Taxpayers availing themselves of relief provided by Rev. Proc. 2015-20 are not permitted to elect partial disposition treatment for assets disposed of in tax years beginning prior to 2014. Such "late partial asset dispositions" are only available to taxpayers who file Form 3115 indicating the appropriate change (i.e., Change Number "196").

Under the partial disposition rules of Reg. Sec. 1.168(i)-8, if a taxpayer replaced a unit of tangible property (a roof, for example), the taxpayer can determine what the basis of that property was at the time it was replaced and deduct the remaining basis in order to avoid depreciating duplicative assets (e.g. the old roof and the new roof). Taxpayers may make such an election on an annual basis for qualifying dispositions occurring during the year. If such an election is made with respect to property repaired or replaced prior to 2014, it is considered a "late" partial disposition.

Taxpayer wishing to reap the benefit of accelerated deductions from making a late partial disposition election will have no choice but to bear the costs and/or burdens of filing Form 3115.

Option to Withdraw Previously Filed Form 3115

Rev. Proc. 2015-20 provides a transition rule that allows a small business taxpayer that has previously filed its 2014 return with a Form 3115 to withdraw the form (provided the Form 3115 made a change to a method of accounting specified in the revenue procedure). To withdraw the Form 3115, the taxpayer must file an amended return by the due date of the original return (including any extension). There is nothing in Rev. Proc. 2015-20 indicating that the transition rule is limited to returns filed before the Rev. Proc. was issued (2/13/2015). (Staff Editor Parker Tax Publishing)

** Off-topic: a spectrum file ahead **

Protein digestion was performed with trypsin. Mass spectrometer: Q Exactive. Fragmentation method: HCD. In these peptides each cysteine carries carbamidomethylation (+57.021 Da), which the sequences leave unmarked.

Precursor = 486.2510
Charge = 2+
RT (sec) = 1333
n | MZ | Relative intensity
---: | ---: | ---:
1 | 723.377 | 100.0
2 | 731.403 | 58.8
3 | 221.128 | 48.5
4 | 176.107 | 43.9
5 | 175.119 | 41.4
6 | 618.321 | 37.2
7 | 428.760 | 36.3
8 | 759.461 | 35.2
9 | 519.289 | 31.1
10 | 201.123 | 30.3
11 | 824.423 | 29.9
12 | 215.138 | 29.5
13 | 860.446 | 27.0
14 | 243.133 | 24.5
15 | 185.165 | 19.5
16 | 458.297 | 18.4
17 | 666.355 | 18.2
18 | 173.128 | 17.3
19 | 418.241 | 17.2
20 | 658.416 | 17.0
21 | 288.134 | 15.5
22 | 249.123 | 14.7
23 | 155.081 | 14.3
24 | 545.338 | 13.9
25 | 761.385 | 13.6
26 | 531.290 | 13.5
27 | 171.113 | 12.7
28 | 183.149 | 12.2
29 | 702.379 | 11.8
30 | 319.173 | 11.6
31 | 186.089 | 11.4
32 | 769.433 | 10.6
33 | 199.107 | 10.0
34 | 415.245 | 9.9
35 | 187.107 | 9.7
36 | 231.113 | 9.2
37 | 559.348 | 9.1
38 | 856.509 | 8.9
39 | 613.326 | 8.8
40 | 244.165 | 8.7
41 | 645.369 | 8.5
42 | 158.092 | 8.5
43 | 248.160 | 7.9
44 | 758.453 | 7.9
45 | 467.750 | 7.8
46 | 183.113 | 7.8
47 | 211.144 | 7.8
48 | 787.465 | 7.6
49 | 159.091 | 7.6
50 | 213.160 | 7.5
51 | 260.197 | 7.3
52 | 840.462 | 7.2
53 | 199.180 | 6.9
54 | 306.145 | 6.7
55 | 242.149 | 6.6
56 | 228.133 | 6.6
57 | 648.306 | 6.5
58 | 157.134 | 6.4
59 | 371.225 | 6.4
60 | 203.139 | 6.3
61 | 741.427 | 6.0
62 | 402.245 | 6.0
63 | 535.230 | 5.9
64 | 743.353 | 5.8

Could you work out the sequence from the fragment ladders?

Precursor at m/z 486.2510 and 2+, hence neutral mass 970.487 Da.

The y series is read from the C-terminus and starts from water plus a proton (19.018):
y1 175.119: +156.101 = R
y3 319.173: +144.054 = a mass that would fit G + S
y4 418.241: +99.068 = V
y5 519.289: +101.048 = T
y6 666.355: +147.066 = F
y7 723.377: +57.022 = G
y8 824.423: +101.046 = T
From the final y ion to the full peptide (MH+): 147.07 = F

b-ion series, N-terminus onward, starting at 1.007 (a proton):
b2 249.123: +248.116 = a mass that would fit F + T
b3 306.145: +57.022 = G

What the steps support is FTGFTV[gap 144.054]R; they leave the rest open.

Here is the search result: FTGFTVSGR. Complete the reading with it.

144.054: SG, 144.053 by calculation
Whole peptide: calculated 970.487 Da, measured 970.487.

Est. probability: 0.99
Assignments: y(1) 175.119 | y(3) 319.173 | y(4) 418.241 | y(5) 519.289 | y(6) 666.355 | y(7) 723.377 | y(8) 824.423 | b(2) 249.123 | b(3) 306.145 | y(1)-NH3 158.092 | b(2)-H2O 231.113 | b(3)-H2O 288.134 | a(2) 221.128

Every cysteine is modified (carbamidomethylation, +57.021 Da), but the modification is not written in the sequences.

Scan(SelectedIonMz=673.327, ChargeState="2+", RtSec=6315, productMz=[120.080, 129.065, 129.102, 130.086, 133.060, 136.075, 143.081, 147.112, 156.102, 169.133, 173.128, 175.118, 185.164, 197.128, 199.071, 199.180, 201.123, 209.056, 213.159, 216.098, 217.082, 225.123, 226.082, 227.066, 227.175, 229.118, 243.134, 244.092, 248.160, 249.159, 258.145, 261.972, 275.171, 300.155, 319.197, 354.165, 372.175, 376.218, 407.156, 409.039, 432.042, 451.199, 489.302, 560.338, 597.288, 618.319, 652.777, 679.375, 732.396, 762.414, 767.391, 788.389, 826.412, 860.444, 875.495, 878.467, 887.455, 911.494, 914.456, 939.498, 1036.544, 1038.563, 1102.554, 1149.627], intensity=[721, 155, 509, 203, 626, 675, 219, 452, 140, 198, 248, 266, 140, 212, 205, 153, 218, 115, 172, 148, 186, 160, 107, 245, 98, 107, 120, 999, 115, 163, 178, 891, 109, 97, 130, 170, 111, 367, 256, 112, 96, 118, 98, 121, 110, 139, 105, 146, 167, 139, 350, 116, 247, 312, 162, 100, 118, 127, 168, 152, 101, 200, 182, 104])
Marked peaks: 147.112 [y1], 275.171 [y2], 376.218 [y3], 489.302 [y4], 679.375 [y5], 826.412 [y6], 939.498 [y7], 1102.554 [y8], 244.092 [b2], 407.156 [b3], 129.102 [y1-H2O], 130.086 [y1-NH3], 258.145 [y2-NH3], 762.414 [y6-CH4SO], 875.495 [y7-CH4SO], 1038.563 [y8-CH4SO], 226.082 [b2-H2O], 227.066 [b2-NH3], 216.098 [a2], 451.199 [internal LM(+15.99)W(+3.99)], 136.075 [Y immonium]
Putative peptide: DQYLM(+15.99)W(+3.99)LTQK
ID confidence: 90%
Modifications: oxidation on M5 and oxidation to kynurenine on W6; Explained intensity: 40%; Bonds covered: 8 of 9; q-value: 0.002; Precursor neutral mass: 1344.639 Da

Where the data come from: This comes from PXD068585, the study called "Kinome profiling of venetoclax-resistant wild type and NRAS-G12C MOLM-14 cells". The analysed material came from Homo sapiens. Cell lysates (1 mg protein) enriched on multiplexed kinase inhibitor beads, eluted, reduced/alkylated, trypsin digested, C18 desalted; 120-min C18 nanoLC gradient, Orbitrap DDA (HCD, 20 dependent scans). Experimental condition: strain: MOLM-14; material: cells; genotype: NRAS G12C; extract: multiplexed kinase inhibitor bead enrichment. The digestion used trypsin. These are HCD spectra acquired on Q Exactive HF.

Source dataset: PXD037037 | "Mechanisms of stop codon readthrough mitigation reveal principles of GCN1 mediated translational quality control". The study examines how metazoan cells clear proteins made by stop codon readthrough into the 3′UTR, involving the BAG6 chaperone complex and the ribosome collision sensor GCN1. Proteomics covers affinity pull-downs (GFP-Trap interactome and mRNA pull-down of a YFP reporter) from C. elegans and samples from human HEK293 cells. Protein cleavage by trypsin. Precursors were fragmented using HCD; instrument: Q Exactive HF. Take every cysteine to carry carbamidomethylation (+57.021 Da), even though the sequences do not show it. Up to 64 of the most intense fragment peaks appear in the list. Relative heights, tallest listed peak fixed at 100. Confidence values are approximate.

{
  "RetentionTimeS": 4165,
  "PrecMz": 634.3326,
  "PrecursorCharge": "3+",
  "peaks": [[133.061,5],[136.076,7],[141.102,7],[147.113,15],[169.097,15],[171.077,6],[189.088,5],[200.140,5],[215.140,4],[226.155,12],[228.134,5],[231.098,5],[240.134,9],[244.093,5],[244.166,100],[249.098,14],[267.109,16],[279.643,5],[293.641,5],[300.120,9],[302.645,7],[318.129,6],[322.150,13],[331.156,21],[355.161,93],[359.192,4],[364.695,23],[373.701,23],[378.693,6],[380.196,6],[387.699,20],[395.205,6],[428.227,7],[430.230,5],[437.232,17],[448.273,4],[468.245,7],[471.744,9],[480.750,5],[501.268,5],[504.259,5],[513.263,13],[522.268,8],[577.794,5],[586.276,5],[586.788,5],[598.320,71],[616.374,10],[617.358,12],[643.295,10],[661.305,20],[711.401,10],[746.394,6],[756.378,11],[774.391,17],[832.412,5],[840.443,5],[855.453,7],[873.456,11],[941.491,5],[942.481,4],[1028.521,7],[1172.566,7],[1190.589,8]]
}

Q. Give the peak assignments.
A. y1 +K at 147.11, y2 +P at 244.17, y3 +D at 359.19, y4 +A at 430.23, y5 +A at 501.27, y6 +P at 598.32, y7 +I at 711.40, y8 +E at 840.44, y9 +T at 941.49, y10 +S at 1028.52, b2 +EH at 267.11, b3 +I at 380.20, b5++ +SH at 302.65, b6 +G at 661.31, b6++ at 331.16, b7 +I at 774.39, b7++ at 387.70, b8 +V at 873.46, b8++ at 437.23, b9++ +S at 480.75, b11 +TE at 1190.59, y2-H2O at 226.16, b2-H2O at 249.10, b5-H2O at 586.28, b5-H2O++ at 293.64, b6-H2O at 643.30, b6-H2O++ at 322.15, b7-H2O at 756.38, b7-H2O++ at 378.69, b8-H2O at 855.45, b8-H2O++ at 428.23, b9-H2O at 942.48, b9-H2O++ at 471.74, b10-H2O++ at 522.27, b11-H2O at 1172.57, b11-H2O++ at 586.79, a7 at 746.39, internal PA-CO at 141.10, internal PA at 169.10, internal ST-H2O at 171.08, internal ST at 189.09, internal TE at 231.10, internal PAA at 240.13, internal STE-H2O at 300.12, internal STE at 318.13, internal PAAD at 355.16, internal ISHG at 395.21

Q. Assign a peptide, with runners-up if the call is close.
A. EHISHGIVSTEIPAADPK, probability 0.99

Disclaimer: This publication does not, and is not intended to, provide legal, tax or accounting advice, and readers should consult their tax advisors concerning the application of tax laws to their particular situations. This analysis is not tax advice and is not intended or written to be used, and cannot be used, for purposes of avoiding tax penalties that may be imposed on any taxpayer. The information contained herein is general in nature and based on authorities that are subject to change. Parker Tax Publishing guarantees neither the accuracy nor completeness of any information and is not responsible for any errors or omissions, or for results obtained by others as a result of reliance upon such information. Parker Tax Publishing assumes no obligation to inform the reader of any changes in tax laws or other factors that could affect information contained herein.